Nearly every statement El-Gamal made in this video can be rebutted.
Asked by CNN’s Deborah Feyerick why there is no provision for a Buddhist, Jewish, or Christian prayer space within the planned structure, El-Gamal says “this [Islamic cultural center] is a need that exists,” then insists “there is a need – it’s supply and demand – the community wants this.”
But El-Gamal is clearly wrong. Manhattan Island has eight functioning mosques affiliated with Sunni and Shia Islam. Brooklyn, Queens, Staten Island, and New Jersey have dozens more. Many are also called “Islamic Centers” or “Islamic Cultural Centers.”
Asked about the link between Islam and the attacks on the Twin Towers, El-Gamal complains that “the moderate voice of Islam is not coming out” and praises the project’s public face, Imam Feisal Abdul Rauf as “one of the most moderate Muslims… in this country today.”
Whether 9/11 defines Islam, some Islamic leaders were involved in its planning, commission, and support after the fact. (Just as some Christian leaders were involved in the terror wars in Northern Ireland, though it was obviously not Christianity.) Imam Rauf himself told60 Minutes soon after 9/11, “I wouldn’t say that the United States deserved what happened, but the United States policies were an accessory to the crime that happened.”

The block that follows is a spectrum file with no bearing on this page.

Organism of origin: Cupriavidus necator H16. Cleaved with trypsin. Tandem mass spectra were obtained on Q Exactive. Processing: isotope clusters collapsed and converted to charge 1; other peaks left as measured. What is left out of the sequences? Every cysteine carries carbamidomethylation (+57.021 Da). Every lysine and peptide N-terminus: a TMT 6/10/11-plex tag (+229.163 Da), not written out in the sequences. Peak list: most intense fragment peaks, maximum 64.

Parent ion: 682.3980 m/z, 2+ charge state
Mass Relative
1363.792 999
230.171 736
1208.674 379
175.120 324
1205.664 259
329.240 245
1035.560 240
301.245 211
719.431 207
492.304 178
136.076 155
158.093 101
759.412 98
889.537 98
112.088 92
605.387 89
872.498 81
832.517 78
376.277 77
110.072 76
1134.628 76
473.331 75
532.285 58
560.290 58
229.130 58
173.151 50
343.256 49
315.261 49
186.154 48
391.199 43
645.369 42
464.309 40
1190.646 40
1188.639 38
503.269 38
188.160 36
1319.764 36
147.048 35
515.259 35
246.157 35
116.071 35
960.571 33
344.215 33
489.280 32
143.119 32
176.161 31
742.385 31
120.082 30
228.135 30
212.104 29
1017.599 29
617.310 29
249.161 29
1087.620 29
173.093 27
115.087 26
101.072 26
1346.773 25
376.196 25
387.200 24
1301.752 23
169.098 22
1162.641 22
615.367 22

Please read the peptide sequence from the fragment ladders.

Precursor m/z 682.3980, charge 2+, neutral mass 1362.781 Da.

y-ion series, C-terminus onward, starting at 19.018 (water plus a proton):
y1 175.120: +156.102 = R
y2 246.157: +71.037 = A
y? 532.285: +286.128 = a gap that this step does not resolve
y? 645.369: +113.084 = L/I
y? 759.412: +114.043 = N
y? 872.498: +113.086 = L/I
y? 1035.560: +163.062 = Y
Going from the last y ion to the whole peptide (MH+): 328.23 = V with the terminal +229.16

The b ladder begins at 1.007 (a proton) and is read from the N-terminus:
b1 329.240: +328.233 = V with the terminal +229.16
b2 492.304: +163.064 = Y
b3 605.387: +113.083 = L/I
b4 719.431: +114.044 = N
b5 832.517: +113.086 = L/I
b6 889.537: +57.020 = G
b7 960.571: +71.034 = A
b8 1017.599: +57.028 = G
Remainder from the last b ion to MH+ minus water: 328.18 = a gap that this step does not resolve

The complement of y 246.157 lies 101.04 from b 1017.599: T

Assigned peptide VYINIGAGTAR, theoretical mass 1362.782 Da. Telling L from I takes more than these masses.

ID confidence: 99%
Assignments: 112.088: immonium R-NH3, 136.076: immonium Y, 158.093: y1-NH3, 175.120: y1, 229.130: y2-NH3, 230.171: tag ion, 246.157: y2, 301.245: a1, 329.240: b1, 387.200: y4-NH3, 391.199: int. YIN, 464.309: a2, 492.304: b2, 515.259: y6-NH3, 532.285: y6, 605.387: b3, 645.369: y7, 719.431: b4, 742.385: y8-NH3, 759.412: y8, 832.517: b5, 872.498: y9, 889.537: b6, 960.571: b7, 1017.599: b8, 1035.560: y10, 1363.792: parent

If Sharif El-Gamal truly wants to establish a place for moderate Islam, it would be more appropriate for him to use his assets and influence to change the leadership of some of the region’s Wahhabi-controlled “Islamic Centers,” like the notorious Westbury Mosque on Long Island, a hotbed of radical Islam with which Imam Rauf is linked.